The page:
VIDEO: Burned, orphaned mountain lion cub headed to new home after remarkable recovery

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Three orphaned mountain lion cubs, including the badly-injured Captain Cal, will soon find their road to recovery taking them from the Oakland Zoo to new home.

Captain Cal was found clinging to life in the deadly inferno of the Zogg Fire in late September, named by the CAL FIRE firefighters that rescued him. The orphaned cub, estimated to be four to six weeks old at the time, was in bad shape.

His paws were badly burned, his whiskers had been singed off and he was dealing with severe eye irritation.

He was rushed from Redding to the Oakland Zoo.

Now, just two and a half months later, Cal has completely transformed.

The side-by-side comparison of Captain Cal's remarkable recovery.
The side-by-side comparison of Captain Cal's remarkable recovery. Photo credit Oakland Zoo

"He has made an amazing recovery," Oakland Zoo Spokesperson Erin Harrison told KCBS Radio. "He is not limping. He has no lameness in his legs. He has two new adopted sister cubs that he’s spending 24/7 with, cuddling, eating, sleeping, playing. All of it. We’re beyond thrilled."

Cal and the two other mountain lion cubs - females rescued from the giant August Complex fire - are well enough to be transported to the Columbus Zoo and Aquarium in Ohio. There, the zoo’s Animal Care team hopes to eventually introduce them to an adult female mountain lion named Jessie.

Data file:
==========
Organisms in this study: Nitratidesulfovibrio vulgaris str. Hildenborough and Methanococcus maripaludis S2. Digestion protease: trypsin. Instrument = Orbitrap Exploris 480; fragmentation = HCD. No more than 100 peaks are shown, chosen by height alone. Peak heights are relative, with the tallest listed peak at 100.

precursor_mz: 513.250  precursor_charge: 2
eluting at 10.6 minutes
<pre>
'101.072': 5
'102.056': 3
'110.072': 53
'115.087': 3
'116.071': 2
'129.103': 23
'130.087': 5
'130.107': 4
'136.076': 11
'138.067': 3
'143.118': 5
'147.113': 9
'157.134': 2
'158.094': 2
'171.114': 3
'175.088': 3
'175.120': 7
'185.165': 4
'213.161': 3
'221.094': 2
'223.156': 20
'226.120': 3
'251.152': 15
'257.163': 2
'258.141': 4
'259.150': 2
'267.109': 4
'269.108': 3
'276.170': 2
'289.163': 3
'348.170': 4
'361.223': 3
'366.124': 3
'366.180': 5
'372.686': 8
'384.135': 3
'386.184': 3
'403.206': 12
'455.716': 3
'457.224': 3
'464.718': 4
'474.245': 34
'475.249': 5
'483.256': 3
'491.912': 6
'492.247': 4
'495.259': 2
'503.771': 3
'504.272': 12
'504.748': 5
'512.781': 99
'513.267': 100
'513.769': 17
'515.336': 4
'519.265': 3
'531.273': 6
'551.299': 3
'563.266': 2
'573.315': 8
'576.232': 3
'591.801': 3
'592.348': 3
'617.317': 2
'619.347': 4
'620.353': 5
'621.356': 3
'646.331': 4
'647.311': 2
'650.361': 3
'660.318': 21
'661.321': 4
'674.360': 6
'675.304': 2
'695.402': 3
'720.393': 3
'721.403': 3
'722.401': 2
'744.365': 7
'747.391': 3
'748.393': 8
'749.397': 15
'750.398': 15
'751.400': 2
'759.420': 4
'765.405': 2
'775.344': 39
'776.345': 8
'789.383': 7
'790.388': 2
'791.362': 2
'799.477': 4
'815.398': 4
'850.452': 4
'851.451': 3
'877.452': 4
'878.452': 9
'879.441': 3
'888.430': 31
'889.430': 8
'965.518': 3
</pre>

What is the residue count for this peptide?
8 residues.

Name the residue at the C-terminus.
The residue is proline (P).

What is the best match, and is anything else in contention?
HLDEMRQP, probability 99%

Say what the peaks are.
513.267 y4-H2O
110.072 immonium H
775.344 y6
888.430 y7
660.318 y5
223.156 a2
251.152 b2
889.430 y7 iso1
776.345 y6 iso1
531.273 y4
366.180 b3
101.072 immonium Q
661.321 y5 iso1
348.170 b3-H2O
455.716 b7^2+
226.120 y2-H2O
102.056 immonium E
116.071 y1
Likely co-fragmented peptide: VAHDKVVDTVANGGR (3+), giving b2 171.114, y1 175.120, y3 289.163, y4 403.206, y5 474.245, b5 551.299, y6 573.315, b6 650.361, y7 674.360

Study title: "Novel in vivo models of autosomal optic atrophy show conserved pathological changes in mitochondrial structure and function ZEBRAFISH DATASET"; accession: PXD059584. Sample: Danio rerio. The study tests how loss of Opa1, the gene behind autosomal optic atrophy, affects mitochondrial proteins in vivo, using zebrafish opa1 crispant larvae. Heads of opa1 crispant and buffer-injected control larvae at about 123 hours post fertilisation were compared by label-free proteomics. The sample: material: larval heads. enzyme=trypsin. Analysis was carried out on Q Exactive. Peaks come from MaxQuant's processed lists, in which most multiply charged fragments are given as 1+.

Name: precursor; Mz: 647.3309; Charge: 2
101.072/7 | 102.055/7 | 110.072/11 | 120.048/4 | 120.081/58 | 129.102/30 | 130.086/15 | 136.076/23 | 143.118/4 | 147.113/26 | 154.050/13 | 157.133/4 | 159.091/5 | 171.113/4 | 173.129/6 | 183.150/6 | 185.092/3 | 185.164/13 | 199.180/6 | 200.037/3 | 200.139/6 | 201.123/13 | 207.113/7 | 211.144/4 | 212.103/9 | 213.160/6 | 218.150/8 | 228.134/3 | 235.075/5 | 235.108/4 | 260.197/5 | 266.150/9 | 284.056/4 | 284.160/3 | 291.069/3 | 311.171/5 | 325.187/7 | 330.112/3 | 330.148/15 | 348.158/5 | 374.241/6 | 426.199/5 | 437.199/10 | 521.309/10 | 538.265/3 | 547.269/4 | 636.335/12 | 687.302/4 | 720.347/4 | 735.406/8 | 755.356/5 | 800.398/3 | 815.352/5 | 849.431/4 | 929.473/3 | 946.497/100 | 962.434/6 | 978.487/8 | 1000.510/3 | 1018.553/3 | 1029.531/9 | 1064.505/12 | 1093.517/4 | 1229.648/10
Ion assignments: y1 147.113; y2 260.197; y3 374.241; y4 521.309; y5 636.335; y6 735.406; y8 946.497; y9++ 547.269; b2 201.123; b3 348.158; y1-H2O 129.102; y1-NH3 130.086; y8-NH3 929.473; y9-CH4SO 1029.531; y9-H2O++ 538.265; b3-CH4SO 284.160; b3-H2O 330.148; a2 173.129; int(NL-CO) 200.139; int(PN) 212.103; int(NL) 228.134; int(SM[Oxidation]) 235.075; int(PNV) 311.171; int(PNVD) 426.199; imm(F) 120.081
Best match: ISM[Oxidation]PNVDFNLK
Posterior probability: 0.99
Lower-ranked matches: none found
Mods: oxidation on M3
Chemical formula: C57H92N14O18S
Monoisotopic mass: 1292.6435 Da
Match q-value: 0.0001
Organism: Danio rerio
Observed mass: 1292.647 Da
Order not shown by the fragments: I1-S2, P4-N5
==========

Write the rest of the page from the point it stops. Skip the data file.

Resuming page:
Captain Cal and his unnamed adopted sisters pose together. Officials at the Columbus Zoo and Aquarium will name the sisters upon their arrival.
Captain Cal and his unnamed adopted sisters pose together. Officials at the Columbus Zoo and Aquarium will name the sisters upon their arrival. Photo credit Oakland Zoo

"Even with the cubs’ tragic beginning, their story is actually one of survival and hope," said Columbus Zoo and Aquarium President/CEO Tom Stalf. "We are proud to work with our friends at Oakland Zoo, whose expertise has given these cubs another chance. We remain committed to the cubs’ care, and we will continue to share their important story with others as we work together to protect the future of wildlife and wild places."

So far, the Oakland Zoo has saved 15 mountain lions through an ongoing partnership with the California Department of Fish and Wildlife.

"Besides being hit by cars and there’s also poaching, now we have wildfires as well that are really affecting these animals and so many more," Harrison said.

Cal and his sisters will first fly to Indianapolis, where a team from the Columbus Zoo will meet them and drive them the remainder of the journey.